Please write letters to Anthony Rendon – we are conserving, but we’re still getting squeezed by Cal Water

1 Feb
I was happy to find, when I removed the freeze cloth, my nopal cacti had grown alot.

I was happy to find, when I removed the freeze cloth, my nopal cacti had grown alot.   The little one at right front was a leaf that fell off. I threw it in the compost pile, and about two months later, I realized it was growing, so brought it back. The big mother plant is there in the left foreground, the original plant is hardly visible behind all the new growth.

I’ve been reading newspapers in little towns around Greater Los Angeles – Downey, Cudahy, Hawthorne – looking for their reaction on the drought. Alot of them are well-aware of their natural surroundings, one man chastising his neighbors in a letter to the editor for trying to have lush green lawns using imported water.

Here at my house, I realized a year or two ago, we needed to start getting rid of water-intensive landscaping – in our case, an acre or so of lawn between our little domicile and our  tenants’ up front. So, we just stopped watering huge sections, let it go, and went about trying to find some sort of mitigation for the resulting stickers, dirt and mud.

First we laid a lot of gravel and rock. I like that, it keeps the areas directly around our houses fairly neat and easy to clean. I also like rock collecting, and we go alot of places where we find really great rocks for rock gardens. I got all kinds of cool rocks from all over California. 

We also started looking for “drought tolerant” plants. I had this nopal cactus from my mom, I’d dug it out of her front yard when I sold her house, and put it in a plastic pot. There it was for years, toted from one house to another, like a mummy. Sometimes it would grow a nopalito, which would usually shrivel and fall off. Finally I decided to plant the poor old thing. I found out, there were three separate plants in the pot. I can’t get over how well they’re doing now.

I placed my mom’s old strawberry pots among the nopals last year, having had them for years and never used them for strawberries. Wow, they worked fantastic.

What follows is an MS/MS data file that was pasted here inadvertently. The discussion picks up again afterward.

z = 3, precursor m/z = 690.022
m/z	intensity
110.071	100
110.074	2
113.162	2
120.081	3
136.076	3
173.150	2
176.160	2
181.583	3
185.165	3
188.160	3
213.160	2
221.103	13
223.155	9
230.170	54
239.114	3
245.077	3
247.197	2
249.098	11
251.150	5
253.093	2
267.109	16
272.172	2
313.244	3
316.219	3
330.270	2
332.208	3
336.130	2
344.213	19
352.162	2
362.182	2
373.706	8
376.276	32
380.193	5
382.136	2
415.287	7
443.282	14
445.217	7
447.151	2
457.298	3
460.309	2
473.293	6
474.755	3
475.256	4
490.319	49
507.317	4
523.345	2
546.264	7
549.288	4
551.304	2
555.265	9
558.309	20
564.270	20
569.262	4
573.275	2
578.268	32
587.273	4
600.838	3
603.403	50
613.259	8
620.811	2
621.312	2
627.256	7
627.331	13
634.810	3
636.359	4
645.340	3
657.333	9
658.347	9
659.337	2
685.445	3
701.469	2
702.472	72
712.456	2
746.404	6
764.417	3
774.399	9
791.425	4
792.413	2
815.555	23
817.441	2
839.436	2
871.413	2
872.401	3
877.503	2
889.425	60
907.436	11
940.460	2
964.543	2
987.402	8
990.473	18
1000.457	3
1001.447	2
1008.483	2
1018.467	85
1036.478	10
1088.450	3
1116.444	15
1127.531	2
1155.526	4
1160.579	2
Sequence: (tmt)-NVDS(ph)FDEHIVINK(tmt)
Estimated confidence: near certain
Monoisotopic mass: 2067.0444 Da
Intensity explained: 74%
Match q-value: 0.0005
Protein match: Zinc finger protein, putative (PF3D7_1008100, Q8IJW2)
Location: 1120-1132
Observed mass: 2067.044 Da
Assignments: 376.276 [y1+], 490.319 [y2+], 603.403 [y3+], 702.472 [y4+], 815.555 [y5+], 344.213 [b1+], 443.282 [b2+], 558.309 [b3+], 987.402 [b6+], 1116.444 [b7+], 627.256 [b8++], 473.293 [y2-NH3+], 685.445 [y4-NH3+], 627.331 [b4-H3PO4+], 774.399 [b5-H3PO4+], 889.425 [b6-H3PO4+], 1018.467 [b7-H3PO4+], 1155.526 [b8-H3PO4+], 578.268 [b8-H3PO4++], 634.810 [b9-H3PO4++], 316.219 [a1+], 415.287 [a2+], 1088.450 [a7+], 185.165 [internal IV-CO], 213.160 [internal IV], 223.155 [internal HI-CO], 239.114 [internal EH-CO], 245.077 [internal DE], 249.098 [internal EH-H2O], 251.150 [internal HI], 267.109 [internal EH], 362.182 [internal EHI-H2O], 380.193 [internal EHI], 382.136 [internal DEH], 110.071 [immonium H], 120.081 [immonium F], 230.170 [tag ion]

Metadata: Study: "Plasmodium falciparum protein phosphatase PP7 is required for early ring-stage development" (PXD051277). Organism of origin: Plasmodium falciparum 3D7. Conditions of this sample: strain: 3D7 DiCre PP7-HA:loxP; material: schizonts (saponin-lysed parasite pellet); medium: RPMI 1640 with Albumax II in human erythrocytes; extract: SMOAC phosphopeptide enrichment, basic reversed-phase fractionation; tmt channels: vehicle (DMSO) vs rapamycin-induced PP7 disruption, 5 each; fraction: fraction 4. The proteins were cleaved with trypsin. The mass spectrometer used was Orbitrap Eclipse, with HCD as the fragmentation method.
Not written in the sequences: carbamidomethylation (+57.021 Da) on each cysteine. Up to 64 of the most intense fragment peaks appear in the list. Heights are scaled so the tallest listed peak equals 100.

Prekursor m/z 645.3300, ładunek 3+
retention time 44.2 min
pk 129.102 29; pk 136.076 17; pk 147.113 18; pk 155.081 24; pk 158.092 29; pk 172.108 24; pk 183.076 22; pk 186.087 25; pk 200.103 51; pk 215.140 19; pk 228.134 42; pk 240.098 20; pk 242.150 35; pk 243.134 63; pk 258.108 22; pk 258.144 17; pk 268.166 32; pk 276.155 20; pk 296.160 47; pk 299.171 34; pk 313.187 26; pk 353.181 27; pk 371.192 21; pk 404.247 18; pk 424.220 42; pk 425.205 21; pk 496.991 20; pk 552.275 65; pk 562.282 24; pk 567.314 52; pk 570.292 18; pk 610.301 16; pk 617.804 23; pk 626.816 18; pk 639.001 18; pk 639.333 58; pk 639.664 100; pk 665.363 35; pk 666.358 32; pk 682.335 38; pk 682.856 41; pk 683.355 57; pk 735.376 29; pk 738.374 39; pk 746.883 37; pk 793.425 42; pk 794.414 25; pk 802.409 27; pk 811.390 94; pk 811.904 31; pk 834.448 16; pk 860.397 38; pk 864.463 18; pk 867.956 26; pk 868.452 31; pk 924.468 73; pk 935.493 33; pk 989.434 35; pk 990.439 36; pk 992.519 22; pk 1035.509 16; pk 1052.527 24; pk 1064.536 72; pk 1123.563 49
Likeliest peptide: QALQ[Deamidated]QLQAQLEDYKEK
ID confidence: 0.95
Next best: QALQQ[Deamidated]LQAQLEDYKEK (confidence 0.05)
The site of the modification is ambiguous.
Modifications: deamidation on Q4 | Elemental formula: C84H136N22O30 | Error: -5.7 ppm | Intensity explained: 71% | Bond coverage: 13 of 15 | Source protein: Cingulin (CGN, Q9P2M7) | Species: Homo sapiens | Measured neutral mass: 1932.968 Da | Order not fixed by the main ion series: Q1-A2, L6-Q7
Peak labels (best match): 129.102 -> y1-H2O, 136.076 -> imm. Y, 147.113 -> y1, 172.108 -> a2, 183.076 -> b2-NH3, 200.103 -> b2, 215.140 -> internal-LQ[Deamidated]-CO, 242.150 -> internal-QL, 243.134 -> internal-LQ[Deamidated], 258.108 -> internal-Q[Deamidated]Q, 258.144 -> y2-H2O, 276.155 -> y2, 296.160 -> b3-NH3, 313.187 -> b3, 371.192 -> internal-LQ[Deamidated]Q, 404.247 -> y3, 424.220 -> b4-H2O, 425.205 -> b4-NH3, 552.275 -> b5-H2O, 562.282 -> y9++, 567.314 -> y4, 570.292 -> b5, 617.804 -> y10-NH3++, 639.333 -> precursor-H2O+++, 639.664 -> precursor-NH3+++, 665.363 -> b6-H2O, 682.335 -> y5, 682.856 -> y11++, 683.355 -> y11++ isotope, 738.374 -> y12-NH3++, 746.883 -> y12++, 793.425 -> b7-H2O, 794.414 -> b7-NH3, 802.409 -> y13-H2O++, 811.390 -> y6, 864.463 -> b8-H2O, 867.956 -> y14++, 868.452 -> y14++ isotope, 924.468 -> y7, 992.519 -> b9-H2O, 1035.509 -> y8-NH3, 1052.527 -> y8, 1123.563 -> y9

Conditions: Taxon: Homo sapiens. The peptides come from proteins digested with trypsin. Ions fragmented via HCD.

I took all the old "mother" plants out of my strawberry pots and replaced them with the babies they'd had, which were growing in the ground all around the pots.

I took all the old “mother” plants out of my strawberry pots and replaced them with the babies they’d had, which were growing in the ground all around the pots.

I cleaned them out and added some fresh dirt and started planting the babies. They had been growing on no water in the cold cold ground, and as soon as they got into that peat moss and perlite mix I used, and I gave them a big drink of leaf tea from my rain barrel, they perked up like they’d never been anywhere else. Hello Sweetheart!

Mmmmm! That last storm left me with 55 gallons of leaf tea from my rain gutters. Wow, I got to get more of these barrels.

Mmmmm! That last storm left me with 55 gallons of leaf tea from my rain gutters. Wow, I got to get more of these barrels.

My husband and I bought a kit to turn these old plastic barrels into rain barrels. We bought the hardware at Home Depot, less than 10 bucks.

We cut a hole in the bottom, no rocket science required, and easy-as-pie, inserted the valve kit.  Remember to put it on a raised pedestal so you can get pressure in your hose.

We cut a hole in the bottom, no rocket science required, and easy-as-pie, inserted the valve kit. Remember to put it on a raised pedestal so you can get pressure in your hose.

 

I was amazed, that little storm we had, I got a full 55 gallon barrel. This I will use on my container plants. Right now we’re planting seeds for our Summer garden.

Ah, here-in lies future tomato sauce.

Ah, here-in lies future tomato sauce.

I conserve in times of drought, and try to save some aside in times of plenty – that’s a lifestyle I was raised with. But Cal Water is using the drought to take advantage of us. Don’t be a sap, write to Anthony Rendon, Assemblymember.Rendon@asm.ca.gov    Mr. Rendon sits on a committee that is participating in hearings regarding water rates. Cal Water is gouging us, and it’s not only hurting us all personally, it’s going to start hurting our economy. Between this and the upcoming garbage rate increase, we will all have less “disposable” income. That’s going to trickle up when sales taxes continue their steady dive. 

Me, I’m going to buy more rain barrels, and keep writing letters. I hope you will do same. 

 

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